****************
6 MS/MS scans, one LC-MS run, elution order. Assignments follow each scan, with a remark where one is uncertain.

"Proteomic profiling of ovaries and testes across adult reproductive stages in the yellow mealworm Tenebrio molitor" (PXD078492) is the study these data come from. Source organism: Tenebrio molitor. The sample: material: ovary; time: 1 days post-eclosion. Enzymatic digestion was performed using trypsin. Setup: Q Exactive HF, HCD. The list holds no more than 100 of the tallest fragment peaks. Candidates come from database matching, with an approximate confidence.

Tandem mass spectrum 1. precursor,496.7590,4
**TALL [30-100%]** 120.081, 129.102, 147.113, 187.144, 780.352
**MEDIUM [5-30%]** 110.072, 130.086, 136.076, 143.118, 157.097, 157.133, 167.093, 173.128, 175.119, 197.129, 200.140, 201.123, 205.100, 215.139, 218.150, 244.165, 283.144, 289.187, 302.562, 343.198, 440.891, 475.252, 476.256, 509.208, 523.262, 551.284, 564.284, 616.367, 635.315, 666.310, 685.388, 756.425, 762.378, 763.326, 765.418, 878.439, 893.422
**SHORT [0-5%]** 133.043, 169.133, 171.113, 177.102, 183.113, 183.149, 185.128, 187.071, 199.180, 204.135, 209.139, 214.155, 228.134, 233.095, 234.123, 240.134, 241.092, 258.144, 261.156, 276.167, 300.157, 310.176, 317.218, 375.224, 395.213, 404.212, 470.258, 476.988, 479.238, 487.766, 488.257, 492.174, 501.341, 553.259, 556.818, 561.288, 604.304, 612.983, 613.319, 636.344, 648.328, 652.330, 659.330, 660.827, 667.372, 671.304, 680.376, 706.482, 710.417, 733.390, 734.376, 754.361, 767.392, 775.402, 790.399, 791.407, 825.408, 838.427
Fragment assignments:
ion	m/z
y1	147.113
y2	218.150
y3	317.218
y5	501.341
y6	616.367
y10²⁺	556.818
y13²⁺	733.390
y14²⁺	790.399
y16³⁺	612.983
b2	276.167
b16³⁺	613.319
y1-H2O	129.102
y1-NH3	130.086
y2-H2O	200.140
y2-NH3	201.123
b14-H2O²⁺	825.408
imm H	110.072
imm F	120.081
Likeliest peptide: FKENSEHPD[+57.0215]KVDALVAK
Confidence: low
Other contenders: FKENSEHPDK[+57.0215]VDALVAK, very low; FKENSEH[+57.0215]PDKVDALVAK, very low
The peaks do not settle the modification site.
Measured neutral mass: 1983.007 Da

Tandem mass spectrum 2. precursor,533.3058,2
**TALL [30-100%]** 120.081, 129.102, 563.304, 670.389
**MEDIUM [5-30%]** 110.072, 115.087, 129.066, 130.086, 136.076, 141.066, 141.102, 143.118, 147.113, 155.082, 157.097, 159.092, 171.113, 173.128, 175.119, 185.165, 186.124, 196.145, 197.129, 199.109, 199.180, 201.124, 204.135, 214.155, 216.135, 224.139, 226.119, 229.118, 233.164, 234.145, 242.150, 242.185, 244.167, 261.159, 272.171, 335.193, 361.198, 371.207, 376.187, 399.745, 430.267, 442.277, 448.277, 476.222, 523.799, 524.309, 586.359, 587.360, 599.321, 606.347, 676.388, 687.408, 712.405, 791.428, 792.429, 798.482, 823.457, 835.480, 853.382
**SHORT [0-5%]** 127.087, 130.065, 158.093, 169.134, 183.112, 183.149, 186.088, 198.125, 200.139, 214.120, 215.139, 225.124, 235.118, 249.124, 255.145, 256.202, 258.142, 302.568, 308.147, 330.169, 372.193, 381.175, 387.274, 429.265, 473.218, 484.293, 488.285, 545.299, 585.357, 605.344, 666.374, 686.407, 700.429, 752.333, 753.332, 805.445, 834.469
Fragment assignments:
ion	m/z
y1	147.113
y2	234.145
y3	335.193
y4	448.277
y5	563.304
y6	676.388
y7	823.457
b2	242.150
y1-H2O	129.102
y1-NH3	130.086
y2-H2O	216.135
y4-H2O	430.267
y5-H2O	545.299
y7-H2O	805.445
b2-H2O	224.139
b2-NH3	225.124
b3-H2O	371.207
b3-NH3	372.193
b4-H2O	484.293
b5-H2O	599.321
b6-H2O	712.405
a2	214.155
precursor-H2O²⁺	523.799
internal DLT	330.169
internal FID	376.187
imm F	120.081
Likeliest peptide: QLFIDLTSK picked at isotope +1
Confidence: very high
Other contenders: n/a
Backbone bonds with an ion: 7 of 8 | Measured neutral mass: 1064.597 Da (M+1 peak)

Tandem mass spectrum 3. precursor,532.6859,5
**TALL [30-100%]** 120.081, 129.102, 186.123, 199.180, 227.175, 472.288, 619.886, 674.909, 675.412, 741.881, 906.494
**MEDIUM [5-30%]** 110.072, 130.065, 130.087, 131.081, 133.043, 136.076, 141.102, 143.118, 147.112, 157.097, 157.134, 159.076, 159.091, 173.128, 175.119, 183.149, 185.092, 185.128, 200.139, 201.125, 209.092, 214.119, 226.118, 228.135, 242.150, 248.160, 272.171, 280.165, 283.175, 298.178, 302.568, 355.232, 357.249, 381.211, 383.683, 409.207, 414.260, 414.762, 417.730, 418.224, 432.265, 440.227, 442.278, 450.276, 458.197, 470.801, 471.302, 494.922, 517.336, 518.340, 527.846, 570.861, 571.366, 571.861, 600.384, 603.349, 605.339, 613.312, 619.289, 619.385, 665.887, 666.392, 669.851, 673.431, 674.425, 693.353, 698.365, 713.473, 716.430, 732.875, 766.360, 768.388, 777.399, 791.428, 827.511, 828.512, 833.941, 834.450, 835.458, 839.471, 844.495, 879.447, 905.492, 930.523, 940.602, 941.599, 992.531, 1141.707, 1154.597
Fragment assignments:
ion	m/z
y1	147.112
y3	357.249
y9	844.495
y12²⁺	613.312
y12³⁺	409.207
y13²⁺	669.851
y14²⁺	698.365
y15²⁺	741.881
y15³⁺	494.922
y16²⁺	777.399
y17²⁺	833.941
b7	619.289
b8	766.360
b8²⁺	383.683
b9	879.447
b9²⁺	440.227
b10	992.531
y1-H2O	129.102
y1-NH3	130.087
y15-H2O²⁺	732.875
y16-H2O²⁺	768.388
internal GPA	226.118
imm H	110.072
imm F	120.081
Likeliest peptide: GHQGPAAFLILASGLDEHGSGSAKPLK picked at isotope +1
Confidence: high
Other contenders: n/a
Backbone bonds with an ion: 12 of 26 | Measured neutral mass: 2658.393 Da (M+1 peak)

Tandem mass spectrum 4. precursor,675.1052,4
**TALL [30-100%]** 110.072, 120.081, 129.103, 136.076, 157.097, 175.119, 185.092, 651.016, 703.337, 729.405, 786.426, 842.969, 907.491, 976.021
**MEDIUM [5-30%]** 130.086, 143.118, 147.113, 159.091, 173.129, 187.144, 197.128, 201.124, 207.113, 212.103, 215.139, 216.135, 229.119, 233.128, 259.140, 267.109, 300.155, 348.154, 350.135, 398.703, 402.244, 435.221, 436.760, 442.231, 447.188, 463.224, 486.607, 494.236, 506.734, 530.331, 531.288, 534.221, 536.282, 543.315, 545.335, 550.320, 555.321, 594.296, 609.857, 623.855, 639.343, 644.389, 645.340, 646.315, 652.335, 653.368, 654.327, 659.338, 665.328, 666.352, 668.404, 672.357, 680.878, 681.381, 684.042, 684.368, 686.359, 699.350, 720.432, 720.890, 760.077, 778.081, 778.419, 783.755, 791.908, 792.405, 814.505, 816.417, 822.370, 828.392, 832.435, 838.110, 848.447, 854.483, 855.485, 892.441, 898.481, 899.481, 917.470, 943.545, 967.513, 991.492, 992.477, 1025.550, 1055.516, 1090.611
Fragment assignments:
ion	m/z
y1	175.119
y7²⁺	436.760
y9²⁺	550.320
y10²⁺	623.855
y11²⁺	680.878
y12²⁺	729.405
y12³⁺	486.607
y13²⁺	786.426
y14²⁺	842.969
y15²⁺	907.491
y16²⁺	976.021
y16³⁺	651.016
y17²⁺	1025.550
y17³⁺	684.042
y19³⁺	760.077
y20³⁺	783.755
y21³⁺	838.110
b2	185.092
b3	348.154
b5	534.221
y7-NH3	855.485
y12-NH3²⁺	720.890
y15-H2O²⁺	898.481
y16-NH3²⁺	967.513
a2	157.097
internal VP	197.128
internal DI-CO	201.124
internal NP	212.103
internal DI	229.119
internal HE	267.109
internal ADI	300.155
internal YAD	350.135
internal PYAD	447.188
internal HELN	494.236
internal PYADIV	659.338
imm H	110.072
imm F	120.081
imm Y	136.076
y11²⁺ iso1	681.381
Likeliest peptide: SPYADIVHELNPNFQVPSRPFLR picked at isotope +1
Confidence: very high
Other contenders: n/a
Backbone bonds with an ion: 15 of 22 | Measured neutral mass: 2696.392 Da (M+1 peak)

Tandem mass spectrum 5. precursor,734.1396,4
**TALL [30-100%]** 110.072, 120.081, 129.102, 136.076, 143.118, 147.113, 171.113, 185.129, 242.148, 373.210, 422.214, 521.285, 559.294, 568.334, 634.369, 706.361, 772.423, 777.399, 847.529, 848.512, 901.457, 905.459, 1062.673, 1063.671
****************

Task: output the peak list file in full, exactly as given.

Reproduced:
6 MS/MS scans, one LC-MS run, elution order. Assignments follow each scan, with a remark where one is uncertain.

"Proteomic profiling of ovaries and testes across adult reproductive stages in the yellow mealworm Tenebrio molitor" (PXD078492) is the study these data come from. Source organism: Tenebrio molitor. The sample: material: ovary; time: 1 days post-eclosion. Enzymatic digestion was performed using trypsin. Setup: Q Exactive HF, HCD. The list holds no more than 100 of the tallest fragment peaks. Candidates come from database matching, with an approximate confidence.

Tandem mass spectrum 1. precursor,496.7590,4
**TALL [30-100%]** 120.081, 129.102, 147.113, 187.144, 780.352
**MEDIUM [5-30%]** 110.072, 130.086, 136.076, 143.118, 157.097, 157.133, 167.093, 173.128, 175.119, 197.129, 200.140, 201.123, 205.100, 215.139, 218.150, 244.165, 283.144, 289.187, 302.562, 343.198, 440.891, 475.252, 476.256, 509.208, 523.262, 551.284, 564.284, 616.367, 635.315, 666.310, 685.388, 756.425, 762.378, 763.326, 765.418, 878.439, 893.422
**SHORT [0-5%]** 133.043, 169.133, 171.113, 177.102, 183.113, 183.149, 185.128, 187.071, 199.180, 204.135, 209.139, 214.155, 228.134, 233.095, 234.123, 240.134, 241.092, 258.144, 261.156, 276.167, 300.157, 310.176, 317.218, 375.224, 395.213, 404.212, 470.258, 476.988, 479.238, 487.766, 488.257, 492.174, 501.341, 553.259, 556.818, 561.288, 604.304, 612.983, 613.319, 636.344, 648.328, 652.330, 659.330, 660.827, 667.372, 671.304, 680.376, 706.482, 710.417, 733.390, 734.376, 754.361, 767.392, 775.402, 790.399, 791.407, 825.408, 838.427
Fragment assignments:
ion	m/z
y1	147.113
y2	218.150
y3	317.218
y5	501.341
y6	616.367
y10²⁺	556.818
y13²⁺	733.390
y14²⁺	790.399
y16³⁺	612.983
b2	276.167
b16³⁺	613.319
y1-H2O	129.102
y1-NH3	130.086
y2-H2O	200.140
y2-NH3	201.123
b14-H2O²⁺	825.408
imm H	110.072
imm F	120.081
Likeliest peptide: FKENSEHPD[+57.0215]KVDALVAK
Confidence: low
Other contenders: FKENSEHPDK[+57.0215]VDALVAK, very low; FKENSEH[+57.0215]PDKVDALVAK, very low
The peaks do not settle the modification site.
Measured neutral mass: 1983.007 Da

Tandem mass spectrum 2. precursor,533.3058,2
**TALL [30-100%]** 120.081, 129.102, 563.304, 670.389
**MEDIUM [5-30%]** 110.072, 115.087, 129.066, 130.086, 136.076, 141.066, 141.102, 143.118, 147.113, 155.082, 157.097, 159.092, 171.113, 173.128, 175.119, 185.165, 186.124, 196.145, 197.129, 199.109, 199.180, 201.124, 204.135, 214.155, 216.135, 224.139, 226.119, 229.118, 233.164, 234.145, 242.150, 242.185, 244.167, 261.159, 272.171, 335.193, 361.198, 371.207, 376.187, 399.745, 430.267, 442.277, 448.277, 476.222, 523.799, 524.309, 586.359, 587.360, 599.321, 606.347, 676.388, 687.408, 712.405, 791.428, 792.429, 798.482, 823.457, 835.480, 853.382
**SHORT [0-5%]** 127.087, 130.065, 158.093, 169.134, 183.112, 183.149, 186.088, 198.125, 200.139, 214.120, 215.139, 225.124, 235.118, 249.124, 255.145, 256.202, 258.142, 302.568, 308.147, 330.169, 372.193, 381.175, 387.274, 429.265, 473.218, 484.293, 488.285, 545.299, 585.357, 605.344, 666.374, 686.407, 700.429, 752.333, 753.332, 805.445, 834.469
Fragment assignments:
ion	m/z
y1	147.113
y2	234.145
y3	335.193
y4	448.277
y5	563.304
y6	676.388
y7	823.457
b2	242.150
y1-H2O	129.102
y1-NH3	130.086
y2-H2O	216.135
y4-H2O	430.267
y5-H2O	545.299
y7-H2O	805.445
b2-H2O	224.139
b2-NH3	225.124
b3-H2O	371.207
b3-NH3	372.193
b4-H2O	484.293
b5-H2O	599.321
b6-H2O	712.405
a2	214.155
precursor-H2O²⁺	523.799
internal DLT	330.169
internal FID	376.187
imm F	120.081
Likeliest peptide: QLFIDLTSK picked at isotope +1
Confidence: very high
Other contenders: n/a
Backbone bonds with an ion: 7 of 8 | Measured neutral mass: 1064.597 Da (M+1 peak)

Tandem mass spectrum 3. precursor,532.6859,5
**TALL [30-100%]** 120.081, 129.102, 186.123, 199.180, 227.175, 472.288, 619.886, 674.909, 675.412, 741.881, 906.494
**MEDIUM [5-30%]** 110.072, 130.065, 130.087, 131.081, 133.043, 136.076, 141.102, 143.118, 147.112, 157.097, 157.134, 159.076, 159.091, 173.128, 175.119, 183.149, 185.092, 185.128, 200.139, 201.125, 209.092, 214.119, 226.118, 228.135, 242.150, 248.160, 272.171, 280.165, 283.175, 298.178, 302.568, 355.232, 357.249, 381.211, 383.683, 409.207, 414.260, 414.762, 417.730, 418.224, 432.265, 440.227, 442.278, 450.276, 458.197, 470.801, 471.302, 494.922, 517.336, 518.340, 527.846, 570.861, 571.366, 571.861, 600.384, 603.349, 605.339, 613.312, 619.289, 619.385, 665.887, 666.392, 669.851, 673.431, 674.425, 693.353, 698.365, 713.473, 716.430, 732.875, 766.360, 768.388, 777.399, 791.428, 827.511, 828.512, 833.941, 834.450, 835.458, 839.471, 844.495, 879.447, 905.492, 930.523, 940.602, 941.599, 992.531, 1141.707, 1154.597
Fragment assignments:
ion	m/z
y1	147.112
y3	357.249
y9	844.495
y12²⁺	613.312
y12³⁺	409.207
y13²⁺	669.851
y14²⁺	698.365
y15²⁺	741.881
y15³⁺	494.922
y16²⁺	777.399
y17²⁺	833.941
b7	619.289
b8	766.360
b8²⁺	383.683
b9	879.447
b9²⁺	440.227
b10	992.531
y1-H2O	129.102
y1-NH3	130.087
y15-H2O²⁺	732.875
y16-H2O²⁺	768.388
internal GPA	226.118
imm H	110.072
imm F	120.081
Likeliest peptide: GHQGPAAFLILASGLDEHGSGSAKPLK picked at isotope +1
Confidence: high
Other contenders: n/a
Backbone bonds with an ion: 12 of 26 | Measured neutral mass: 2658.393 Da (M+1 peak)

Tandem mass spectrum 4. precursor,675.1052,4
**TALL [30-100%]** 110.072, 120.081, 129.103, 136.076, 157.097, 175.119, 185.092, 651.016, 703.337, 729.405, 786.426, 842.969, 907.491, 976.021
**MEDIUM [5-30%]** 130.086, 143.118, 147.113, 159.091, 173.129, 187.144, 197.128, 201.124, 207.113, 212.103, 215.139, 216.135, 229.119, 233.128, 259.140, 267.109, 300.155, 348.154, 350.135, 398.703, 402.244, 435.221, 436.760, 442.231, 447.188, 463.224, 486.607, 494.236, 506.734, 530.331, 531.288, 534.221, 536.282, 543.315, 545.335, 550.320, 555.321, 594.296, 609.857, 623.855, 639.343, 644.389, 645.340, 646.315, 652.335, 653.368, 654.327, 659.338, 665.328, 666.352, 668.404, 672.357, 680.878, 681.381, 684.042, 684.368, 686.359, 699.350, 720.432, 720.890, 760.077, 778.081, 778.419, 783.755, 791.908, 792.405, 814.505, 816.417, 822.370, 828.392, 832.435, 838.110, 848.447, 854.483, 855.485, 892.441, 898.481, 899.481, 917.470, 943.545, 967.513, 991.492, 992.477, 1025.550, 1055.516, 1090.611
Fragment assignments:
ion	m/z
y1	175.119
y7²⁺	436.760
y9²⁺	550.320
y10²⁺	623.855
y11²⁺	680.878
y12²⁺	729.405
y12³⁺	486.607
y13²⁺	786.426
y14²⁺	842.969
y15²⁺	907.491
y16²⁺	976.021
y16³⁺	651.016
y17²⁺	1025.550
y17³⁺	684.042
y19³⁺	760.077
y20³⁺	783.755
y21³⁺	838.110
b2	185.092
b3	348.154
b5	534.221
y7-NH3	855.485
y12-NH3²⁺	720.890
y15-H2O²⁺	898.481
y16-NH3²⁺	967.513
a2	157.097
internal VP	197.128
internal DI-CO	201.124
internal NP	212.103
internal DI	229.119
internal HE	267.109
internal ADI	300.155
internal YAD	350.135
internal PYAD	447.188
internal HELN	494.236
internal PYADIV	659.338
imm H	110.072
imm F	120.081
imm Y	136.076
y11²⁺ iso1	681.381
Likeliest peptide: SPYADIVHELNPNFQVPSRPFLR picked at isotope +1
Confidence: very high
Other contenders: n/a
Backbone bonds with an ion: 15 of 22 | Measured neutral mass: 2696.392 Da (M+1 peak)

Tandem mass spectrum 5. precursor,734.1396,4
**TALL [30-100%]** 110.072, 120.081, 129.102, 136.076, 143.118, 147.113, 171.113, 185.129, 242.148, 373.210, 422.214, 521.285, 559.294, 568.334, 634.369, 706.361, 772.423, 777.399, 847.529, 848.512, 901.457, 905.459, 1062.673, 1063.671